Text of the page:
Calculating the check sum for the microcontroller ROM

Simple, but yet, I wanted to quickly generate the check sum in my hex file to be loaded into a PIC microcontroller. The file format is Intel Hex and I will not spend any time explaining the details. Read the Wiki page and you will understand.

Essentially, we have a string from the hex file in which we should change a number.

:0400000080312D28F6
:1000080080318331F0238031200054080A3A0319E3
:10001800571C11288631772680312100931D09004D
...
:0C0E2000640080010131890B112F0034A7
:020000040001F9
:04000E00A4C9FFDEA4
:00000001FF

into e.g.

:0400000080312D28F6
:1000080080318331F0238031200054080A3A0319E3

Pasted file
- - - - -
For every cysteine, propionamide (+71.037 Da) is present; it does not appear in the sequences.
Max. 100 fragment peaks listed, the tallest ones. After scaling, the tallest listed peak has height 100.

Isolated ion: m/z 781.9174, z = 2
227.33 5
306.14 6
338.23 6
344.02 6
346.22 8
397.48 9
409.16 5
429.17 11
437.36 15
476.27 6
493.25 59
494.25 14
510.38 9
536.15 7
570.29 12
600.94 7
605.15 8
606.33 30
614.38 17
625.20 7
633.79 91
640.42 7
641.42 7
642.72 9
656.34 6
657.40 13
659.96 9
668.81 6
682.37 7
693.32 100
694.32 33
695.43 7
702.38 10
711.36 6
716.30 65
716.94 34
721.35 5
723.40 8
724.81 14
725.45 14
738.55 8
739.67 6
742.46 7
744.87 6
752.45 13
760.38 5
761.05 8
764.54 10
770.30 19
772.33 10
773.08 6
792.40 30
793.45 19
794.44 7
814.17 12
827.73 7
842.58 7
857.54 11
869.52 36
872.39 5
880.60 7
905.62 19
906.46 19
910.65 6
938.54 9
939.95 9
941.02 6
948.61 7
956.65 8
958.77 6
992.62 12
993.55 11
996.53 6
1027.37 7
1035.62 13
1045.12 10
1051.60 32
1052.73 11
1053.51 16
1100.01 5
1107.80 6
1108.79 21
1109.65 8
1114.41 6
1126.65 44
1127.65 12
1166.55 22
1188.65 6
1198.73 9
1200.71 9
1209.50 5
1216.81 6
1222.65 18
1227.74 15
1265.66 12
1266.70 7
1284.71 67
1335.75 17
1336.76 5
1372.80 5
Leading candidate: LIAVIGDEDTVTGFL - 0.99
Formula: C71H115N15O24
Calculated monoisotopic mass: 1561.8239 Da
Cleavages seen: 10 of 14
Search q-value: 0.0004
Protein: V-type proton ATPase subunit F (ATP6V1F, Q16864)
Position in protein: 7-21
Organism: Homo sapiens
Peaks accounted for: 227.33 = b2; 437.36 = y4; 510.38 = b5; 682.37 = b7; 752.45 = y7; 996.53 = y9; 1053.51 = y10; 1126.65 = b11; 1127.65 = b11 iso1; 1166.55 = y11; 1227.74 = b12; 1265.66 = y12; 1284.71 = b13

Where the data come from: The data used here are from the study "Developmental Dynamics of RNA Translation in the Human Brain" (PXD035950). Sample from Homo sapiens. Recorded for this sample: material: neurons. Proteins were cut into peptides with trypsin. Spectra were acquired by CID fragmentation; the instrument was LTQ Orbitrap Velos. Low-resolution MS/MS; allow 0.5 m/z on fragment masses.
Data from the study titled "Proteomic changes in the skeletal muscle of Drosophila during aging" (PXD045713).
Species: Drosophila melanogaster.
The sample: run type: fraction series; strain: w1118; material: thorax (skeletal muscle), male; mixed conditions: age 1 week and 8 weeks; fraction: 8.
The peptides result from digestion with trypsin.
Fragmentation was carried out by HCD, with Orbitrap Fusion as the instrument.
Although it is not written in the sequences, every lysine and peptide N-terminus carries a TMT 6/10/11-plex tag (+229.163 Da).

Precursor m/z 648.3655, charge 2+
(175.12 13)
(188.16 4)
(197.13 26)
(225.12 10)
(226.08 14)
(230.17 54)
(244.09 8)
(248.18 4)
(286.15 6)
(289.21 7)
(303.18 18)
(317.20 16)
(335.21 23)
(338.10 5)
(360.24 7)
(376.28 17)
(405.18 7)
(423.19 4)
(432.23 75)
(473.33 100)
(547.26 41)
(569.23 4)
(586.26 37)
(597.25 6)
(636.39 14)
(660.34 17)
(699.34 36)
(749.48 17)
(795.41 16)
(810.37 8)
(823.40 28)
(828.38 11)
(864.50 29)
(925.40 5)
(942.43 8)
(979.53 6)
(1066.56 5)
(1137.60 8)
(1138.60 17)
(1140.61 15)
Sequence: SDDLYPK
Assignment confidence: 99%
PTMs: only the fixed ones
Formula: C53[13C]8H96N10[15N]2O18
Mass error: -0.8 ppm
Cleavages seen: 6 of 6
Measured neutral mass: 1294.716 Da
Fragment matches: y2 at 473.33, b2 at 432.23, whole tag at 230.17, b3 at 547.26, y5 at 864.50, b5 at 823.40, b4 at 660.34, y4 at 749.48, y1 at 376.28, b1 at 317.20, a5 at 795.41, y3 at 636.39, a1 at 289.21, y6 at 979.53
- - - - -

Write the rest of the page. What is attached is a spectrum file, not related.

:10001800571C11288631772680312100931DX900??
...
:0C0E2000640080010131890B112F0034A7
:020000040001F9
:04000E00A4C9FFDEA4
:00000001FF

How do we quickly get the check sum out of that. Of course, we can just do the summation on a piece of paper and get the result. There are plenty of C hacks, there are plenty of Python hacks, but in general too much is hidden in the noise floor on the internet. Of course, we can also use the internal hex editor of the compiler tool, and there are some more options available out there.

However, this is my contribution to the noise floor. Here I did a spread sheet (and I have to admit I saved it in XLSX – gasp!) for a potentially wider audience. So download the spread sheet. Copy the string from the emacs buffer (or vi, ththth – read more about the editor war… nerdy, nerdy. ),

Allright, now I will at least find it next time I’m searching for it…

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